In tight financial times, more homeschool moms than ever have to work part-time.
Our finances are just too tight to get by on one income anymore, how in the world can I work AND homeschool my children?
It’s a question plaguing many families today, as the economy continues to flounder and the cost of homeschooling is not always cheap. Historically, homeschooling families consisted of a Dad who worked full-time, and a stay-at-home Mom who would handle the schooling, organization, and household chores. However, we know that life doesn’t always work out that smoothly!
Many moms are feeling both the pinch of finances, and the guilt that comes with the thought of them working. How can they possibly provide an adequate education and organized family life if they have to be working in between?
The most important thing to remember is the flexibility that homeschooling will allow your family. It may take some experimentation to figure out how things work most efficiently, but it certainly can be done! Remember, homeschooling does not have to take place during traditional school hours. Some families homeschool their children during the morning and afternoon hours, and some during afternoons and evenings, while others may teach in the evenings and on the weekends.
Suggestions for Working Homeschool Parents
Some homeschooling moms and dads give music lessons, tutor math, transcribe medical reports, answer customer service inquiries, run a day care, and write articles from home, in others’ homes, or in an office or other place of business. Some also try other forms of fund-raising, including crafts and baking, which can be promoted online and through your community. Many single mothers (and dads) get homeschooling help from family, friends, and child care providers.
There are also families whose children are mature and motivated enough to focus on their studies while their parents are working. Parents may ask a neighbor or family member to check in with the children, or the parents themselves may call periodically to see how the children are doing. However, you should check on your state laws, because in certain states you cannot legally leave a child alone until they reach a certain age. Also – be sure to fully assess the maturity of your child before deciding on this option.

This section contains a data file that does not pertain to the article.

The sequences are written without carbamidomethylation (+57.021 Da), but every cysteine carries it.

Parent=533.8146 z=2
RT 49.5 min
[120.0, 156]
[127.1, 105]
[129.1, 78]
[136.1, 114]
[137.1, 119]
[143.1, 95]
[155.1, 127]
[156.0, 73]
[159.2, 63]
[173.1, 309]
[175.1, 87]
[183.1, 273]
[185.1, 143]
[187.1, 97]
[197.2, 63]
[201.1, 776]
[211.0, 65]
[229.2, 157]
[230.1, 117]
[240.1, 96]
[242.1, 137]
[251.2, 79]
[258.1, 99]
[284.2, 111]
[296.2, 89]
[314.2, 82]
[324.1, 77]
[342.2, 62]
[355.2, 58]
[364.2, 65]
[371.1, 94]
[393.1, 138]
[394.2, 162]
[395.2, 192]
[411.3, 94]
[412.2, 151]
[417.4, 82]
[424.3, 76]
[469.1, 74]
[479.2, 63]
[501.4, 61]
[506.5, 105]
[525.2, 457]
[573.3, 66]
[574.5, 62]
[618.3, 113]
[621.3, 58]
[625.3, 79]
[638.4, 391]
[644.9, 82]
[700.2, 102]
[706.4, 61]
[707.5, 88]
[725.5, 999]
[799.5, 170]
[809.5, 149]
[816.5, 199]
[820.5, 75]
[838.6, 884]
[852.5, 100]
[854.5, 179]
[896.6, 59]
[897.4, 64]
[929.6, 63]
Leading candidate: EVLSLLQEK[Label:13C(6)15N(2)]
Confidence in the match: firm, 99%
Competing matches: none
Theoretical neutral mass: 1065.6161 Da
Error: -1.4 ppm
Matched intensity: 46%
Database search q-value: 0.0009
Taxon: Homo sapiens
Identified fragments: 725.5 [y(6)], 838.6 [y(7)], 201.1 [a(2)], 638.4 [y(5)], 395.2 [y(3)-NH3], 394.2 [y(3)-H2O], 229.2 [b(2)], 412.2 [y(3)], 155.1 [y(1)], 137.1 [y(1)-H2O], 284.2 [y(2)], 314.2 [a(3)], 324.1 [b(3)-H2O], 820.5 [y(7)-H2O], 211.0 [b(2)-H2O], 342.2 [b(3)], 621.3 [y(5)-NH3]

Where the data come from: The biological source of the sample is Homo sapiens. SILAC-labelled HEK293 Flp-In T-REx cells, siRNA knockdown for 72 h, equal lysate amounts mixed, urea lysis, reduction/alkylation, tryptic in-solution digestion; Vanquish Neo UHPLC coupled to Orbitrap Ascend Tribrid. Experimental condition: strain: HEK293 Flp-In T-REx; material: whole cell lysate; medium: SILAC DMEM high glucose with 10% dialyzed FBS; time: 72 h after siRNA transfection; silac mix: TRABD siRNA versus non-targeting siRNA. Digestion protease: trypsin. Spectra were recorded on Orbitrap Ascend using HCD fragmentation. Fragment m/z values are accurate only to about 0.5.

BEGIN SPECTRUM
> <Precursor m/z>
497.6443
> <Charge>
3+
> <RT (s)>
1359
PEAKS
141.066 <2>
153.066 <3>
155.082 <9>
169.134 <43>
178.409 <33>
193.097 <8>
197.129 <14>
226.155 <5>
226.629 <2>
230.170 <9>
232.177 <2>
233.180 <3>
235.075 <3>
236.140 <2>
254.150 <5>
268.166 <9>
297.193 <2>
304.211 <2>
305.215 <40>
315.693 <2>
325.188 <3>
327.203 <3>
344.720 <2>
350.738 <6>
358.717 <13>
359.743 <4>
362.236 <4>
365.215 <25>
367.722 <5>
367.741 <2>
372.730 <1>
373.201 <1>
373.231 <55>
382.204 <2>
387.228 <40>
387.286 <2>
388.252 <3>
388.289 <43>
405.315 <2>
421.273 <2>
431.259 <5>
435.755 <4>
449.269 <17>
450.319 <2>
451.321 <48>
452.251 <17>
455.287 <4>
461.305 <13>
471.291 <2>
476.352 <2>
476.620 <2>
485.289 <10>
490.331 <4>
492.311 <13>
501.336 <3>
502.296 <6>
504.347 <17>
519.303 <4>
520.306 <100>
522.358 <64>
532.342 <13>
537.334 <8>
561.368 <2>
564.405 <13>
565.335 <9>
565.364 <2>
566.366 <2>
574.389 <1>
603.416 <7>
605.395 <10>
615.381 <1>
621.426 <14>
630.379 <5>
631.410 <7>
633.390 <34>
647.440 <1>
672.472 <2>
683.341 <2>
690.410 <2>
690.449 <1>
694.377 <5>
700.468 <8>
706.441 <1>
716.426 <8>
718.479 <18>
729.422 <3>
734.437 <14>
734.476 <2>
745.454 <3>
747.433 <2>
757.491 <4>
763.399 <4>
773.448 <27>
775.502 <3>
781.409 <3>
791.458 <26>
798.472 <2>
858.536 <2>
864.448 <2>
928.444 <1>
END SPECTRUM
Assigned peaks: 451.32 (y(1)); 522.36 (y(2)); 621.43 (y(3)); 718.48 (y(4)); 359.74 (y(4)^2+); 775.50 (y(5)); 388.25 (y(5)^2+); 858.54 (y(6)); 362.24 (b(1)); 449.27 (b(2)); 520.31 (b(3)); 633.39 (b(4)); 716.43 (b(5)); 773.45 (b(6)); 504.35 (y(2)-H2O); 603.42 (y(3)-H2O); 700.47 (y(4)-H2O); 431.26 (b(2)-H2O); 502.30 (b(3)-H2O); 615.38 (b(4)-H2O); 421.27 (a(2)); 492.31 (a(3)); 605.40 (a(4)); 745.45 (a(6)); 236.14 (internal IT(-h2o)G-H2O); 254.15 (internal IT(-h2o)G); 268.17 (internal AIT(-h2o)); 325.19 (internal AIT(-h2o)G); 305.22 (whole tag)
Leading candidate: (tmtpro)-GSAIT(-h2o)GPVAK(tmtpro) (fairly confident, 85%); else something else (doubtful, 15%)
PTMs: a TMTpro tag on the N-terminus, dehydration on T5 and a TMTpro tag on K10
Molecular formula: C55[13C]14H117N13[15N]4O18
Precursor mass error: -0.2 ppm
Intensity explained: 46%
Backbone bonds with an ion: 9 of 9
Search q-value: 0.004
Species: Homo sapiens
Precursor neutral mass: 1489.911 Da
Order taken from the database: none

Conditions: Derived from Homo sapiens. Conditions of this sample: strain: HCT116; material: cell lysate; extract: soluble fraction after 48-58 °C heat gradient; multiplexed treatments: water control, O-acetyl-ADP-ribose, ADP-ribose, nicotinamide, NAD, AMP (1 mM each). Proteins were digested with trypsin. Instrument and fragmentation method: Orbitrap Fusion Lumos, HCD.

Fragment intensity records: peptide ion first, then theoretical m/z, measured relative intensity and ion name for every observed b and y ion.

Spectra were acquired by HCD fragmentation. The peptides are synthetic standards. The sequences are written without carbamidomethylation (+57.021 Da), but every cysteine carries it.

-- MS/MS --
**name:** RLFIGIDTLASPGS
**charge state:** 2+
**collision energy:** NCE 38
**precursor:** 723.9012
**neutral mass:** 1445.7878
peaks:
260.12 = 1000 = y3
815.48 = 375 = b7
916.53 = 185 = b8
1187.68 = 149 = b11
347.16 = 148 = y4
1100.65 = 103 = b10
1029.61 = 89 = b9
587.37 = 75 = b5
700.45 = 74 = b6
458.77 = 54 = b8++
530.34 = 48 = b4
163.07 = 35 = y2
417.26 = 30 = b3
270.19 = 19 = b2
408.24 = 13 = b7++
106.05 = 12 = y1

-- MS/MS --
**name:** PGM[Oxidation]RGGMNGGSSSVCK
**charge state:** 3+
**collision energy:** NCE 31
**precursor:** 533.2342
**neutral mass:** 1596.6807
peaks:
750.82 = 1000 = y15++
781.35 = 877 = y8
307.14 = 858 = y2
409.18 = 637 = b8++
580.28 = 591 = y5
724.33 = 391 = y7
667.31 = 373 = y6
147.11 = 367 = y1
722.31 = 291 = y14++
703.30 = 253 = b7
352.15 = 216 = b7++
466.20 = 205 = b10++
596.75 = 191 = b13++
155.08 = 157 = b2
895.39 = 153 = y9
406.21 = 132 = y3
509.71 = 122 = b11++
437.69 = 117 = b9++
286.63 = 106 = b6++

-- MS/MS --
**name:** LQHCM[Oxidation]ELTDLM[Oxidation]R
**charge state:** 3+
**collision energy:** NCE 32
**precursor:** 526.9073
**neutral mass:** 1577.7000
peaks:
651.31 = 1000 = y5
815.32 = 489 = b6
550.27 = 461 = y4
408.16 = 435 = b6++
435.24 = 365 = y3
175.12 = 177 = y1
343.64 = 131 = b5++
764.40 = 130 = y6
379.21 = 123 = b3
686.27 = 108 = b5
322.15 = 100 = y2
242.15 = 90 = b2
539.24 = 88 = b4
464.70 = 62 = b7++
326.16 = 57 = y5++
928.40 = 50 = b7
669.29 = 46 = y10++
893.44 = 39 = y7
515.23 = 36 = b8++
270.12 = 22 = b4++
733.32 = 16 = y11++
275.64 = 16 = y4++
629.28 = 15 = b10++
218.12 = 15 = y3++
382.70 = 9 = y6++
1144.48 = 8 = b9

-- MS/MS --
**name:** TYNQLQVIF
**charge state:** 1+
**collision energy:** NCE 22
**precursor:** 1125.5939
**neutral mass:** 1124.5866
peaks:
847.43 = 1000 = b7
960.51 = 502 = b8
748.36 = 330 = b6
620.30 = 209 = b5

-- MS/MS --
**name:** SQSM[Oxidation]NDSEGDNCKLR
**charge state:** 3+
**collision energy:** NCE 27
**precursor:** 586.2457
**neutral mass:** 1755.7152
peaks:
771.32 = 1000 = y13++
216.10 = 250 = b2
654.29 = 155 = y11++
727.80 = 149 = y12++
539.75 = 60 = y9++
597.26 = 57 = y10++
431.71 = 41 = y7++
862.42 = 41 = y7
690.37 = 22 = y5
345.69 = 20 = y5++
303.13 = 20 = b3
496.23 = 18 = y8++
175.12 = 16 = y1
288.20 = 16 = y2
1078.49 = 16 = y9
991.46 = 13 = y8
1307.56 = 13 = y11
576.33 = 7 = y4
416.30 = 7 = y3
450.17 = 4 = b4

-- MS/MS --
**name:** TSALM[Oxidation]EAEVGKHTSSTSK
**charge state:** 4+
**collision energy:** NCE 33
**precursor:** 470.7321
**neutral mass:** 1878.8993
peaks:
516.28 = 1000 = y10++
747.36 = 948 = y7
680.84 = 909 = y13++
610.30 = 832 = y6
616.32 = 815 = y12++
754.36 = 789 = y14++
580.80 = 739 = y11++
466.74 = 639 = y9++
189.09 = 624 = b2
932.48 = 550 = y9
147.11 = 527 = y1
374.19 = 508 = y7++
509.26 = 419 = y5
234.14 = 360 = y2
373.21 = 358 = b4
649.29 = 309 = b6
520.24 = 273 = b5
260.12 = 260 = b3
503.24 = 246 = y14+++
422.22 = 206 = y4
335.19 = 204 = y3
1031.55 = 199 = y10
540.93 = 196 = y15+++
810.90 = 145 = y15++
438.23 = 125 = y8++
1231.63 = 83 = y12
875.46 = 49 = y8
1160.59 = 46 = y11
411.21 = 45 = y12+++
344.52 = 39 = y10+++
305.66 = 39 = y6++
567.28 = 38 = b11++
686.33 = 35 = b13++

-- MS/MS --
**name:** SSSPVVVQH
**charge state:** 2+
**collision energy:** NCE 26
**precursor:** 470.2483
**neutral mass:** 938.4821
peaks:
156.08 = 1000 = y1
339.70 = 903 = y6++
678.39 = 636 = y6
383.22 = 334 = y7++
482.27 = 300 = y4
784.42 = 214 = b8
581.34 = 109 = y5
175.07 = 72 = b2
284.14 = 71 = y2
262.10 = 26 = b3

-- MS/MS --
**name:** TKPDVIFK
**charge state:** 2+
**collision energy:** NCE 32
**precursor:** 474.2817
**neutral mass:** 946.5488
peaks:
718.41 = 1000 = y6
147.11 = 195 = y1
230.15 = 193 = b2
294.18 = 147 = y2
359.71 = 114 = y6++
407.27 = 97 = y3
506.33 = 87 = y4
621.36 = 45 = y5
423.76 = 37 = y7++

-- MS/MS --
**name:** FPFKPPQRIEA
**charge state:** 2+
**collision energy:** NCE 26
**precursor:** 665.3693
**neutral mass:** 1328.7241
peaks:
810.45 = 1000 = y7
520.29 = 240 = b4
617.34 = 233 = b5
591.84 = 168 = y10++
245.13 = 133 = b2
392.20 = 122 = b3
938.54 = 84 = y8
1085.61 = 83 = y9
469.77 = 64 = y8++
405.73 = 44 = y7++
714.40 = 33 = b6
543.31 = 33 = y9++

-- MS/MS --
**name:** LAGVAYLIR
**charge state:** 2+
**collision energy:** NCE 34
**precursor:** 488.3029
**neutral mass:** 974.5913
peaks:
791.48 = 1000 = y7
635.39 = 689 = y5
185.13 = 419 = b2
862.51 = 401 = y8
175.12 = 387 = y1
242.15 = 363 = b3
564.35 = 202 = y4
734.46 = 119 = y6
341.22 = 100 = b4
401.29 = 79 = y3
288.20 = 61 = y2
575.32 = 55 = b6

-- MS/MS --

Making it Work
Remember that you are not alone. There are MANY dual-income homeschool families, and there are tons of resources available to them and to you.
Homeschool Mom Anne Elliot sums it up with this eloquent quote:
“I know that there are NO easy answers to many of the struggles we face when we try to juggle too much. Yet for many of us, simple economics require that we help our husbands in this way. So, we figure God is going to give us the strength we need, day by day by day.”
About Jessica Parnell
Hello everyone! I’m Jessica Parnell — mom, homeschool evaluator, teacher, and president of Bridgeway Academyand write for thehomeschooling help blog. In my 20+ years of experience as a homeschool mom and evaluator, I have had the privilege of meeting homeschoolers that take a variety of approaches to their education. It is their many stories and successes that inspire me in my own homeschooling and I love to pass on the knowledge that I have gained from them to other homeschooling families.
The one constant that always remains true is that there’s no such thing as a “cookie cutter child.” Each child is fearfully and wonderfully made and as a result, learns and functions differently. It’s our job to ensure that we’re raising each child to fulfill their individual purpose and when we can teach in a way that inspires them, we are on our way to homeschool success.
When I’m not writing or teaching my children, I like to ski, write and participate in triathlons. I graduated from Kutztown University with a Bachelor of Science in Education and a Masters in English and I am currently pursuing a degree in Neuroleadership.